Детали Москвы / Fragments of Moscow
Curators: Maxim Boxer, Elena Zaytseva
Artist’s talk: 7.30pm-8pm
Entrance is free but RSVP to email@example.com is essential as space is limited.
Pushkin House in London is pleased to announce the opening of a site-specific installation, Детали Москвы/Fragments of Moscow, by Vladislav Efimov. This is the artist’s second show in the UK after a successful exhibition, Safety Factor, held by Ravenscourt Galleries on Cork Street in 2011.
The installation is based on an ongoing photography project started by Efimov in 2008, Детали Москвы, involving numerous images of the city.
In this work for Pushkin House, detailed views of Moscow interact with the urban life of London. Translucent images fit into the frames of the original sash windows of Pushkin House, overlooking a busy Bloomsbury Square, to be viewed from the interior in daylight and from the exterior of the building at night. Inside, in the building, a historic London interior is transformed by hundreds of circular images of fragments of Moscow. Downstairs, a film shows 9,999 frames of Moscow images from the whole life of the project by Efimov.
The installation reflects on the identity of Pushkin House as a London home for Russian art and culture. The current situation in some senses presents political challenge to the work of Pushkin House, and Efimov’s installation is an indirect reflection on this.
Efimov’s cityscapes of Russia’s capital are not glossy expressions of patriotic pride. They reflect the casual, unsentimental view from the streets and pavements of a familiar, long-term Muscovite. The camera is held at waist level, creating images without distant horizons or wide perspectives. Often the eye of the camera is trained straight on to a brick wall, or on to an architectural detail on a marginal building. Just occasionally, there is a fragment of sky.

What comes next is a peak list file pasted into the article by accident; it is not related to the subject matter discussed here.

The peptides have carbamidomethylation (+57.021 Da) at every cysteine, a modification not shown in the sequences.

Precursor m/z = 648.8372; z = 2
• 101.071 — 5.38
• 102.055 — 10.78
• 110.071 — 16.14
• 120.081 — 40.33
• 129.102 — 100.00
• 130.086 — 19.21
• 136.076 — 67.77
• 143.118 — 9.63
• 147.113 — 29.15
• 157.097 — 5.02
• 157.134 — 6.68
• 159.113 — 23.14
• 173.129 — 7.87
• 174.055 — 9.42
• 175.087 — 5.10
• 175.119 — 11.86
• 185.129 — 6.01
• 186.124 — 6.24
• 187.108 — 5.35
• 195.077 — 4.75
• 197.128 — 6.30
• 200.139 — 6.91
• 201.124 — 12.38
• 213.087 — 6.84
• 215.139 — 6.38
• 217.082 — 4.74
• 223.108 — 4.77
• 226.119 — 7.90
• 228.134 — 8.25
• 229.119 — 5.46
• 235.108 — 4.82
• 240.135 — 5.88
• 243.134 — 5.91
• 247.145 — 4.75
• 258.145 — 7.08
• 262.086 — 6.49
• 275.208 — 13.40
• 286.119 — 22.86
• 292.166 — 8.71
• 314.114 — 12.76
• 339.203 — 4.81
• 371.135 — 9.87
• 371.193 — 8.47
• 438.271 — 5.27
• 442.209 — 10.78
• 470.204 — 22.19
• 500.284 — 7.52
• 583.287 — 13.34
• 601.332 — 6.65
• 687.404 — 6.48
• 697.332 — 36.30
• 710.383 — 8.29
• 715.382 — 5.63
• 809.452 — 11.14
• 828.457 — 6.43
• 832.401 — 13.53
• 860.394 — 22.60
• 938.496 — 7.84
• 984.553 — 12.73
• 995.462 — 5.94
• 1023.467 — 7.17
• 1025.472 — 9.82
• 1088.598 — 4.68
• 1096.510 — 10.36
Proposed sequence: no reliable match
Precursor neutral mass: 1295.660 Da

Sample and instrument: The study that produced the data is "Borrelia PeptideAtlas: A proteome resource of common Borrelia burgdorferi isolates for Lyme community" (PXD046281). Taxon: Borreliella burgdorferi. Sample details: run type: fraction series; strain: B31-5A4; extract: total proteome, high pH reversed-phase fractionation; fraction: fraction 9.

There is no life depicted here: no people, no cats or dogs; even birds are excluded from these views of the city. Only architecture is in focus: not the architecture of strength and power, but the architecture of Moscow as it is experienced by people who live there. Efimov depicts the architecture of Moscow in its unsettling contrasts, seen all the more explicitly when ‘displaced’ into the context of Central London. We believe that the architecture of a city derives its forms from the ideas circulating in the society which lives there. How do we perceive the architecture of Moscow, viewed through the windows of a Queen Anne house in Bloomsbury?
Vladislav Efimov is an internationally known Russian artist who works with photography, video and interactive installation. From 1994 to 2010 he worked in collaboration with Aristarkh Chernyshev. He teaches at the Rodchenko School of Photography, one of Moscow’s most important schools of contemporary art. He has participated in group shows in Russia and abroad and has had many personal exhibitions in galleries and museums in Moscow, St Petersburg and elsewhere in Europe. He was shortlisted for Kandinsky Prize in 2014 and won the Innovatsiya Prize in 2009. His works are in the collections of the State Russian Museum in St Petersburg; the Beaubourg Centre in Paris; the Moscow Museum of Modern Art; the National Centre for Contemporary Art (NCCA) in Moscow; the Neuer Berliner Kunstverein, and many private collections.